Remember when we thought Roundup Ready crops were the answer to all our weed control problems, and we could have perfectly clean crop fields with an application or two of cheap glyphosate? Now it seems glyphosate controls only a few weeds, and we have more weed problems than ever. It also seems we need to keep buying more and more expensive genetically engineered crop seeds that are resistant to more and more herbicides every year just to stay on top of the weeds. It seems we are locked into a never-ending arms race against weeds, and every year we need to dig deeper into our pockets for new chemical solutions and for the seeds genetically engineered to resist these new herbicides.
However, you can take a step in the next few weeks to greatly simplify your weed control in next years soybean crop that does not involve new herbicides or treated seed; rather, it involves planting a winter annual cover crop to create a habitat in which problem weeds simply cannot thrive. One very good example is the use of a fall-planted, small-grain-based cover crop such as rye, triticale, or winter barley to control pigweeds in a crop of soybeans. You are probably wondering, does this actually do a good job of controlling weeds, and if so, just how does this work? As it turns out, it is actually quite effective, and there are several mechanisms by which the weeds are suppressed by the cover crop.
Pigweeds have very small seeds that contain only a small amount of energy per seed, enough to produce a sprout about three-quarters of an inch high. If a pigweed seedling does not reach sunlight before it expends all its energy to produce this ¾ inch tall seedling, it will die of starvation. If the cover crop residue is thick enough that it prevents the seedlings from reaching sunlight, it can provide excellent control of emerging seedlings. Since soybeans have very large seeds, they contain more than sufficient energy to grow through a thick mulch.
A second mechanism that a small grain cover crop provides is called allelopathy, in which the residue contains chemical compounds that suppress the growth of weeds, like a natural herbicide. Rye contains three known allelopathic chemicals; one is called hydroxamic acid, the other two are benzoxazinoids (known by the acronym of their chemical structures, DIBOA and BOA) that have a similar structure to dicamba. Barley has a chemical called Hordeum that suppresses weeds, and since triticale is a hybrid of wheat and rye, it contains a lower level of the rye allelopathic compounds.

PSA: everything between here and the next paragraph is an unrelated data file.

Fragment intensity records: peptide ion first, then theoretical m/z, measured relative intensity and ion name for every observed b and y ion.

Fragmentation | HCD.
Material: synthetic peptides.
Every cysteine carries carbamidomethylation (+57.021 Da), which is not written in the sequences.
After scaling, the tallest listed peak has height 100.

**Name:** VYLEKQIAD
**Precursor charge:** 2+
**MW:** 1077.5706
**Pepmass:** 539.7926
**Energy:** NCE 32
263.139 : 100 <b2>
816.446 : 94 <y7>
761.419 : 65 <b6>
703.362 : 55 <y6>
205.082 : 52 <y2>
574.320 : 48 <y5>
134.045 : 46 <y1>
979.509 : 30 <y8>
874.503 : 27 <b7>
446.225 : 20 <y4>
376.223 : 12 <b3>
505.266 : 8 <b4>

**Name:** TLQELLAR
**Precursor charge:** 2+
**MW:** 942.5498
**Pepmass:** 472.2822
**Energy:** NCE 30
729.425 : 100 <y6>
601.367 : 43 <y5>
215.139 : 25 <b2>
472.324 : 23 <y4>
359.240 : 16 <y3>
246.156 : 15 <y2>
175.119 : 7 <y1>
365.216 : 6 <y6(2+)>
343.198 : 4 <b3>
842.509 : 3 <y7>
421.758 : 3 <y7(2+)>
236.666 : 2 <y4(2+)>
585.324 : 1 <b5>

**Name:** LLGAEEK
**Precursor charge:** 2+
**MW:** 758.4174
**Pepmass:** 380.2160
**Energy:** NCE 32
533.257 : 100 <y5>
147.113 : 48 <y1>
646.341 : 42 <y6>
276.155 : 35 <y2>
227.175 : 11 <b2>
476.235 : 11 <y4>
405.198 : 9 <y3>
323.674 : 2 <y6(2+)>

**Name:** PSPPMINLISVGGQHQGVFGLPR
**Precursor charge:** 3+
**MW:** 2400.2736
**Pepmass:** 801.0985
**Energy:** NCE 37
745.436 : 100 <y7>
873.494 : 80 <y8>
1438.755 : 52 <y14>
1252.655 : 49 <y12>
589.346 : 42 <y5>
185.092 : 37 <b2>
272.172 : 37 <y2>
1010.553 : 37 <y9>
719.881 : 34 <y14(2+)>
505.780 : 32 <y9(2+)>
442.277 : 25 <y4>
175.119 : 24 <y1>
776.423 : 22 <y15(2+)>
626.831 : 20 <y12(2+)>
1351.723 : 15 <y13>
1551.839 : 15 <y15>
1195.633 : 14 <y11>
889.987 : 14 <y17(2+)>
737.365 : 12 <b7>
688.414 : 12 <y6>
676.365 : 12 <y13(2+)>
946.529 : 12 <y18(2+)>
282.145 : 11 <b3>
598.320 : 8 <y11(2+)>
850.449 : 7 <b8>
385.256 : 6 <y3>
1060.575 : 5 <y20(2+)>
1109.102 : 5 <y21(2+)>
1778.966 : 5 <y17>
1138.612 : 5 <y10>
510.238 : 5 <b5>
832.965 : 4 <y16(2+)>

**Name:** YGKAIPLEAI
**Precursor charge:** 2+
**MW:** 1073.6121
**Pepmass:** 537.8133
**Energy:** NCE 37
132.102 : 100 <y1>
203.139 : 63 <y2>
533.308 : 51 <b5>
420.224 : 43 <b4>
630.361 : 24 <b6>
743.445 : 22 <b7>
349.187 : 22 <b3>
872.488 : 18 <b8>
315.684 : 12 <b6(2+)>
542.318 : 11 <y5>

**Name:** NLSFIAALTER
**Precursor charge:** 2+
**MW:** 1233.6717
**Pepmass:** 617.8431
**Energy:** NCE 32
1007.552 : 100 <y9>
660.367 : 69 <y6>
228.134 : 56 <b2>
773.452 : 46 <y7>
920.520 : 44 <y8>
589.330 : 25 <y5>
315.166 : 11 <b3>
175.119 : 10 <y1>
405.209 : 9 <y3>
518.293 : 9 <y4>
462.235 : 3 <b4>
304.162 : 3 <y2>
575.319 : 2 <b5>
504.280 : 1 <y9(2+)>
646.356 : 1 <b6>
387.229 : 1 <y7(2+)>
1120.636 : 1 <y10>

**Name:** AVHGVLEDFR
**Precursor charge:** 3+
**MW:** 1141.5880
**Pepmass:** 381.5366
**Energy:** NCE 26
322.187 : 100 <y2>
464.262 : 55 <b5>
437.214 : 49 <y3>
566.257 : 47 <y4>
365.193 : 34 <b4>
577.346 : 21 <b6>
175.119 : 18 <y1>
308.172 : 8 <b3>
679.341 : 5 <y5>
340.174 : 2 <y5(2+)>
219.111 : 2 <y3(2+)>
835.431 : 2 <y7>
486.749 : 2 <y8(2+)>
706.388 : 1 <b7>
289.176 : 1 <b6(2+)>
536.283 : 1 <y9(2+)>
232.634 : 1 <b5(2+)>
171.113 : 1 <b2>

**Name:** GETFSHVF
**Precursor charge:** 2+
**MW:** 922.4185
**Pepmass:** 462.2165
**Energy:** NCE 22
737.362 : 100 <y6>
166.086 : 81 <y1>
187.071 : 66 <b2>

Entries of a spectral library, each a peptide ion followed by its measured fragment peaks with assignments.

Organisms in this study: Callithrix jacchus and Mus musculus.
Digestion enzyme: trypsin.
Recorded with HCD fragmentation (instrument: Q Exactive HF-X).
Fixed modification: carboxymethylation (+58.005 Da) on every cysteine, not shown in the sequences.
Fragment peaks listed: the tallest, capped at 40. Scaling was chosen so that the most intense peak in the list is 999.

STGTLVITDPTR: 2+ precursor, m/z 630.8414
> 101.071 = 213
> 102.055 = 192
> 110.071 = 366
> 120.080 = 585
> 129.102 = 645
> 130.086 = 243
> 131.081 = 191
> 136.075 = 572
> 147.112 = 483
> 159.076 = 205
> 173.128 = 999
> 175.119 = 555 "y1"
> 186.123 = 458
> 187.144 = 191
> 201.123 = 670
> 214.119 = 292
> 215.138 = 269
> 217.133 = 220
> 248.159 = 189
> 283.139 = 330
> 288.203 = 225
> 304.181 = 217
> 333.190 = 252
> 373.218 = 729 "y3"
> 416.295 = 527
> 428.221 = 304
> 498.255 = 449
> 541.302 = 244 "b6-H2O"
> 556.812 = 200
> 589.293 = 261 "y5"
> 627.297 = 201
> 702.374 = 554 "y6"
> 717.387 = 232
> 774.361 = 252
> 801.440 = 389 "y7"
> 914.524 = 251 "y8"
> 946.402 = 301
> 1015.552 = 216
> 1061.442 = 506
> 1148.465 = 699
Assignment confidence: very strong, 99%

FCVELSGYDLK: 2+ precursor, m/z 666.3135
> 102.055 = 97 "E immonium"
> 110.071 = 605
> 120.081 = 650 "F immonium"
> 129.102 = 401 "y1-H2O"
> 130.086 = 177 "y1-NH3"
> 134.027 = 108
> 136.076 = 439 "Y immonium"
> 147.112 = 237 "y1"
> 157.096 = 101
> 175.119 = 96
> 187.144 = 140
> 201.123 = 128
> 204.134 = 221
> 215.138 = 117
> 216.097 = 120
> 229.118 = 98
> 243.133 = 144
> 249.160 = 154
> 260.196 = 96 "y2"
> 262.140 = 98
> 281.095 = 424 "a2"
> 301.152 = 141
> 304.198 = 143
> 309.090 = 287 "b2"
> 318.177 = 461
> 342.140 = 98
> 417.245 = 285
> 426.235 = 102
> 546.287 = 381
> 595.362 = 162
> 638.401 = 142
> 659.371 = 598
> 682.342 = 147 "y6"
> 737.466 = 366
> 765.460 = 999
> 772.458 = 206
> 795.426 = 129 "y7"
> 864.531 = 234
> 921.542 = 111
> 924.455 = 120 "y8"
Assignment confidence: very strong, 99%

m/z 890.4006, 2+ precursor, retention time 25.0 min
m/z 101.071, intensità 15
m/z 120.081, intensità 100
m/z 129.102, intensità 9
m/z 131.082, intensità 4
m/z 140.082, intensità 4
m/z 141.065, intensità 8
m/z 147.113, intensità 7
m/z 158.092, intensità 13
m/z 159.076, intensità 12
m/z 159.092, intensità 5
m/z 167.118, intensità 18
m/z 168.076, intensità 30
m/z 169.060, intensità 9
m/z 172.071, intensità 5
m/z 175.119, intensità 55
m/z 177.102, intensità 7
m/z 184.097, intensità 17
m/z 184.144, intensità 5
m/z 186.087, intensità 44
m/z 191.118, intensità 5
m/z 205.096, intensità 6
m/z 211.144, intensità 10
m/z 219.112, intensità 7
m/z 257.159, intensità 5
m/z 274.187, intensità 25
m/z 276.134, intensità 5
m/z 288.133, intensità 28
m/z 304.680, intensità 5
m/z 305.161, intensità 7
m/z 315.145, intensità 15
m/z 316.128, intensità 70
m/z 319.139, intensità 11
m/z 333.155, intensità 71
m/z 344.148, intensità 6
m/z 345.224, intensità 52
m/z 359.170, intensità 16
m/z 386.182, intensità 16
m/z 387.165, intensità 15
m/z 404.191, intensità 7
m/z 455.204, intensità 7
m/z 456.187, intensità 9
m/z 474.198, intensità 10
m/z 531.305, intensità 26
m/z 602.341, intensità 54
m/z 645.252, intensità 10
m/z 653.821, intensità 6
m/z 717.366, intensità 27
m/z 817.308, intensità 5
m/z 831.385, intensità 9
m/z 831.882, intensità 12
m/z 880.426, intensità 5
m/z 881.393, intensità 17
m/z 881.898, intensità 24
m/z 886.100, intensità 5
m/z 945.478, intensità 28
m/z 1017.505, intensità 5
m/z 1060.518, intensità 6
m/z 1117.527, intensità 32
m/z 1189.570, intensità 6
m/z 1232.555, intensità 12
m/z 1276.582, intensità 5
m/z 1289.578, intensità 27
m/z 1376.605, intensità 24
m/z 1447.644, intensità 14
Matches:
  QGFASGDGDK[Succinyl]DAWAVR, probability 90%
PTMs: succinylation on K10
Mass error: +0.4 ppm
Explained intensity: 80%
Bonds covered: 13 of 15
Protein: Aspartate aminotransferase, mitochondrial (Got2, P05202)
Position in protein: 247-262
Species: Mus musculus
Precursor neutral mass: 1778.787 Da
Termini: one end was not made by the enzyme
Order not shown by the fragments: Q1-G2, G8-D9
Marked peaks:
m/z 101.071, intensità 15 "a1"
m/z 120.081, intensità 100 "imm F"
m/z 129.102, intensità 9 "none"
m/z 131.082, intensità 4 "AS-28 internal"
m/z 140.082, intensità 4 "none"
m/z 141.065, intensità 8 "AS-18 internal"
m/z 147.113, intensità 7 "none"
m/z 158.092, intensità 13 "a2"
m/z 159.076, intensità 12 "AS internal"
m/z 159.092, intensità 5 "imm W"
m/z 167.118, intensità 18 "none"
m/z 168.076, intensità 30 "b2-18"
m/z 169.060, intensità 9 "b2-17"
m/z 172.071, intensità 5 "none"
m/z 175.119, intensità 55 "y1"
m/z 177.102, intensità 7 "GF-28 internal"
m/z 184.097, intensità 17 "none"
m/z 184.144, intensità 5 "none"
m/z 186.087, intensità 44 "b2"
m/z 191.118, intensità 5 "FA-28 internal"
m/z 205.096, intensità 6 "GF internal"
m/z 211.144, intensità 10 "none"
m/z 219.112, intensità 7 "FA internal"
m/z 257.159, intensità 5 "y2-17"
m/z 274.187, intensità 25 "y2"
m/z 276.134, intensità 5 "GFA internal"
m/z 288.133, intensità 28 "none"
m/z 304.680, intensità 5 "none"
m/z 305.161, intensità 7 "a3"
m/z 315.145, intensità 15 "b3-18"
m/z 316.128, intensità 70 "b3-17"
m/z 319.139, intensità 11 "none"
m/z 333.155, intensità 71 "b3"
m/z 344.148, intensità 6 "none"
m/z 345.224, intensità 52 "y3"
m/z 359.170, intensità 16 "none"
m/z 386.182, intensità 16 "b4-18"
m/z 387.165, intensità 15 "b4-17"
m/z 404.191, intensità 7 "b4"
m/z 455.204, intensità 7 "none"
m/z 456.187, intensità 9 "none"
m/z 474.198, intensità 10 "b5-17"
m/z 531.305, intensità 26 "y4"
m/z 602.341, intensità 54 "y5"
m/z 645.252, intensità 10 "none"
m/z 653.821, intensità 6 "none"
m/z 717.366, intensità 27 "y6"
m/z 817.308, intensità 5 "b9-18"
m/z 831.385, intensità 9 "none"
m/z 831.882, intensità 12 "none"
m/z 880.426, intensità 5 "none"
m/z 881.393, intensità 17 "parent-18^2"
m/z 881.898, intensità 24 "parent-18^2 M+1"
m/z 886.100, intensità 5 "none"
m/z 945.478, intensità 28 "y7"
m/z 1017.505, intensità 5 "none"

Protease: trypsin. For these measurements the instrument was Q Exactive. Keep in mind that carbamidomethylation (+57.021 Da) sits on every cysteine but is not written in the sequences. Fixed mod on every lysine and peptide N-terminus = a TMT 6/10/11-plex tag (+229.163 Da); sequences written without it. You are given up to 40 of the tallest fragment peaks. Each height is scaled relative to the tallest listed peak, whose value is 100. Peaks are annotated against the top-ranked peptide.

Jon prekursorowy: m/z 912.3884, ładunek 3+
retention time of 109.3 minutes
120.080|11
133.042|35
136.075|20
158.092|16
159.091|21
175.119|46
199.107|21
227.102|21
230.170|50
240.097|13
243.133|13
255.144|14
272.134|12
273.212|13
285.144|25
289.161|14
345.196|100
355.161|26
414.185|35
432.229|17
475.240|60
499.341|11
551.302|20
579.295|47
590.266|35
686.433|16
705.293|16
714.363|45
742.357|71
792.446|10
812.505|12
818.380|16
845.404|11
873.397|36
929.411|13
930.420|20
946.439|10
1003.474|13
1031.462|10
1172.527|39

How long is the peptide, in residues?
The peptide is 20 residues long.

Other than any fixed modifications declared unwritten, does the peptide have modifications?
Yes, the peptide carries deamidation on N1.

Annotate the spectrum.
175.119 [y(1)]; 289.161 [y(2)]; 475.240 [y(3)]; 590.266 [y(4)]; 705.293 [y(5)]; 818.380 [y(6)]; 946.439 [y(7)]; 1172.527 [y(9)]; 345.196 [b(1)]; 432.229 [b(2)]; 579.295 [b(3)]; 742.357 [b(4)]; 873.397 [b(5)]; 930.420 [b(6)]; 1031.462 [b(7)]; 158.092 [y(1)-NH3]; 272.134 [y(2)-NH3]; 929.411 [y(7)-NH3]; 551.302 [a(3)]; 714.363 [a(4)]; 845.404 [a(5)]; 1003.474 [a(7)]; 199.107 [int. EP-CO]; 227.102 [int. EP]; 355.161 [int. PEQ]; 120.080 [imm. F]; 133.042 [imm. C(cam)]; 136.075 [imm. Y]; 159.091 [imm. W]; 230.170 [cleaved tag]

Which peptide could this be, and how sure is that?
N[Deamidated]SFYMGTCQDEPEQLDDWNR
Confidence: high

The third mechanism, however, is probably the most powerful, and that is the cover crop simply taking up all the leftover nitrogen in the soil and sequestering it into its stalks and leaves, unavailable for the growth of weeds. Most crop weeds in general, and pigweeds in particular, thrive in soils with high levels of nitrate and have difficulty growing in soils without abundant nitrate. Soybeans, on the other hand, can grow just fine in low nitrogen soils because they are a legume and can simply make their own nitrogen. This may not kill the weeds outright, but it can severely stunt their growth and make them completely non-competitive until the crop can canopy over them and shade them out. All these mechanisms work best when the soybeans are planted into the cover crop residue without tillage. The allelopathy and nitrogen sequestration can still provide some weed control benefits in a tilled situation, but the mulch effect on weed control (as well as for water and soil conservation) is also lost.
In addition to the weed control benefits, a small grain cover crop can provide spring pasture, and can reduce soil erosion, increase the infiltration of rainfall, increase soil organic matter, and reduce evaporation of soil moisture. All in all, a small grain cover crop ahead of soybeans can greatly improve the bottom line for your crop. For more information, contact Dale Strickler at 785-614-2031 or Green Cover Seed location in Iola Kansas 620-363-0653, or the Green Cover Seed headquarters in Bladen Nebraska 402-469-6784.